In this PHP tutorial, we will show you how to sort array keys in a reverse / descending order.
In the examples below, we will sort the keys in descending order while maintaining the key-to-value correlations.
Take a look at the following snippet:
//An example PHP array $fruits = array( 2 => 'Orange', 9 => 'Apple', 3 => 'Banana', 1 => 'Grapes', 4 => 'Mango' ); //Use PHP's krsort function to //sort the array keys in a DESCENDING / Reverse order krsort($fruits); //var_dump the array out var_dump($fruits);
In the example above, we created a basic PHP array.
As you can see, the keys of this particular array are unordered.
To sort these keys in a descending order so that key 9 is at the top of the array and key 1 is at the bottom of the array, we will need to use the krsort function.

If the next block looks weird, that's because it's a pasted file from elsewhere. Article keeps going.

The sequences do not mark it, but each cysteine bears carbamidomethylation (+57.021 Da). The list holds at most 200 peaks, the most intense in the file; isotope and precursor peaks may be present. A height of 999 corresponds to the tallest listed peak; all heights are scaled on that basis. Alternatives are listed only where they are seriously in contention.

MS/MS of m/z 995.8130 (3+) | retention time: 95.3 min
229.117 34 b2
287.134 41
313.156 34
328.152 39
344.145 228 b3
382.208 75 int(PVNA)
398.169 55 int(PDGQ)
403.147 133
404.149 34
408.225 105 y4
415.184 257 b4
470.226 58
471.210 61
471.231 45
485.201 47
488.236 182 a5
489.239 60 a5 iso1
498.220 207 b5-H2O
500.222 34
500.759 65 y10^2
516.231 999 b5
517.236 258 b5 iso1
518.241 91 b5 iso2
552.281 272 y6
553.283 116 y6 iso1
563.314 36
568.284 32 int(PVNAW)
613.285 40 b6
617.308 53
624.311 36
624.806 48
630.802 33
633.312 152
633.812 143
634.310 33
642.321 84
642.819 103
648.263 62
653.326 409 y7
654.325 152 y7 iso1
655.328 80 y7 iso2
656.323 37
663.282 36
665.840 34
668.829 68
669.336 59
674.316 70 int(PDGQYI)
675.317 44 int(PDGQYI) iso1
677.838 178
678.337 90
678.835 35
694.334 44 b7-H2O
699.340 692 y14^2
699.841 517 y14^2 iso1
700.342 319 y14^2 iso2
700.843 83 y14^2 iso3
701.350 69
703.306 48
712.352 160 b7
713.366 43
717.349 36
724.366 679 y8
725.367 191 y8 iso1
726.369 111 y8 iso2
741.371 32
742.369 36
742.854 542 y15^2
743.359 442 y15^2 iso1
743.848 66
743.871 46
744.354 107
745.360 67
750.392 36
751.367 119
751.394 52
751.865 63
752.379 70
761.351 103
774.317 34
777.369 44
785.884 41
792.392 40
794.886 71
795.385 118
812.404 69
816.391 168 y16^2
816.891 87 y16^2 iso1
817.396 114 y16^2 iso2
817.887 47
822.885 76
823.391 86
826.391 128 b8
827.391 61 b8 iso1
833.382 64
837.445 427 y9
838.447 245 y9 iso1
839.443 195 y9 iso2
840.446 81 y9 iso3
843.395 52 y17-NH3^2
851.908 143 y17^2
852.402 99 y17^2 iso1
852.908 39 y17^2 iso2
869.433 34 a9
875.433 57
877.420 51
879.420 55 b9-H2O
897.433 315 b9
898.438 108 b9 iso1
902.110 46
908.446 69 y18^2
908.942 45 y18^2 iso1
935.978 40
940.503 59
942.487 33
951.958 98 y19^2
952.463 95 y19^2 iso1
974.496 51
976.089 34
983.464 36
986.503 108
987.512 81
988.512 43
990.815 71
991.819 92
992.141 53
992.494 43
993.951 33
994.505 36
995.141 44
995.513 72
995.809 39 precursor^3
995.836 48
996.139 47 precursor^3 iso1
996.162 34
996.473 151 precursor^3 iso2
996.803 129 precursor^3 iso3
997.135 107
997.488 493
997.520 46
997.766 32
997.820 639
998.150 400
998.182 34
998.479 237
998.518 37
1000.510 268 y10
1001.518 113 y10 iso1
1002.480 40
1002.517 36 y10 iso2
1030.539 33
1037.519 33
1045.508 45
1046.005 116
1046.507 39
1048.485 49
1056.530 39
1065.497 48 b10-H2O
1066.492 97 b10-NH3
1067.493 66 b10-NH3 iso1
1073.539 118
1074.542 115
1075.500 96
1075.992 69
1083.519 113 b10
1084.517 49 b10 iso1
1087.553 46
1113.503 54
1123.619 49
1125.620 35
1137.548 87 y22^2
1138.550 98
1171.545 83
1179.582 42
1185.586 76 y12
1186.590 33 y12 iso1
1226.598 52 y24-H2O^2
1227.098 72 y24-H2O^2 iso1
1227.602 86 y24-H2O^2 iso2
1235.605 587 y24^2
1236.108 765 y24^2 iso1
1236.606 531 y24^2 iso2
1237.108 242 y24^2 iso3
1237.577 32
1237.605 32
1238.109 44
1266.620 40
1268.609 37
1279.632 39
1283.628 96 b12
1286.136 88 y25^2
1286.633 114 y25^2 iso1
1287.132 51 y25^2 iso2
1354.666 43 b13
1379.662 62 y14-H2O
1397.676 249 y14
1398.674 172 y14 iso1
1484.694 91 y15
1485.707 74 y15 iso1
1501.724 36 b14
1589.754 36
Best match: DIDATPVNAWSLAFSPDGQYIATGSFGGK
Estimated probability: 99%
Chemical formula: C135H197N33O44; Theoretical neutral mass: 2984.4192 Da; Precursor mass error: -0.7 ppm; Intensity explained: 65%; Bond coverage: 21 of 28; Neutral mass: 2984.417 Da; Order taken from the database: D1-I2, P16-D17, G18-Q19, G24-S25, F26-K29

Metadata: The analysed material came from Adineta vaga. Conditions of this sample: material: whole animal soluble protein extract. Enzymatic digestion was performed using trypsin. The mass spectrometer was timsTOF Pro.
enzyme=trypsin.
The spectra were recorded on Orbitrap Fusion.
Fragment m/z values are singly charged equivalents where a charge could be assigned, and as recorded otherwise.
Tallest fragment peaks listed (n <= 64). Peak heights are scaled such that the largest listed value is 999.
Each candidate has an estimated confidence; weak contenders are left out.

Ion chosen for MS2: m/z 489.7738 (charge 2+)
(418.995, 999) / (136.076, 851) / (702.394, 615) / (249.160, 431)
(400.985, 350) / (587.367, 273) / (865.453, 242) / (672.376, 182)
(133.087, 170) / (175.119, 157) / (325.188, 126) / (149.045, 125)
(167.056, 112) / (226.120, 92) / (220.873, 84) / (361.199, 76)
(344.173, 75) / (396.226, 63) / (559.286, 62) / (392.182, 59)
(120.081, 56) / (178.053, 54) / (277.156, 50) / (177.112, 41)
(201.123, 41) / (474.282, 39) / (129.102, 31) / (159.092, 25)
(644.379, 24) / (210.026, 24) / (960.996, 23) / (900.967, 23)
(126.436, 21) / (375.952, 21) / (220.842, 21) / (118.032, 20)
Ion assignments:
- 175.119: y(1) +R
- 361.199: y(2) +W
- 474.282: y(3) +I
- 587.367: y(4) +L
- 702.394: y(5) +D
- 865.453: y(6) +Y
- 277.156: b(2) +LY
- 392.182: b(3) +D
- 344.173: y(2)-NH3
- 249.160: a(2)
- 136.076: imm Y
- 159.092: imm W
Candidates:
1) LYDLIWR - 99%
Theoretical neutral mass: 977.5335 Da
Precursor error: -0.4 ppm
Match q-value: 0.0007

If you run the example above, you will see that the krsort function sorts our array and re-orders it like so:
As you can see, the keys in our array are now in reverse order. Furthermore, each key still correlates to the same element.
Please note that krsort does not return the sorted array.
Instead, it returns a TRUE or FALSE value, depending on whether the operation has been successful or not.
This means that the following piece of code will not work:
//Incorrect way of using krsort. $fruits = krsort($fruits);
The PHP code above will overwrite our $fruits array with a boolean TRUE variable, which is something that we obviously do not want to happen.
krsort does not need to return the sorted array because the original array is passed in as a reference. This basically means that the function will modify the array directly.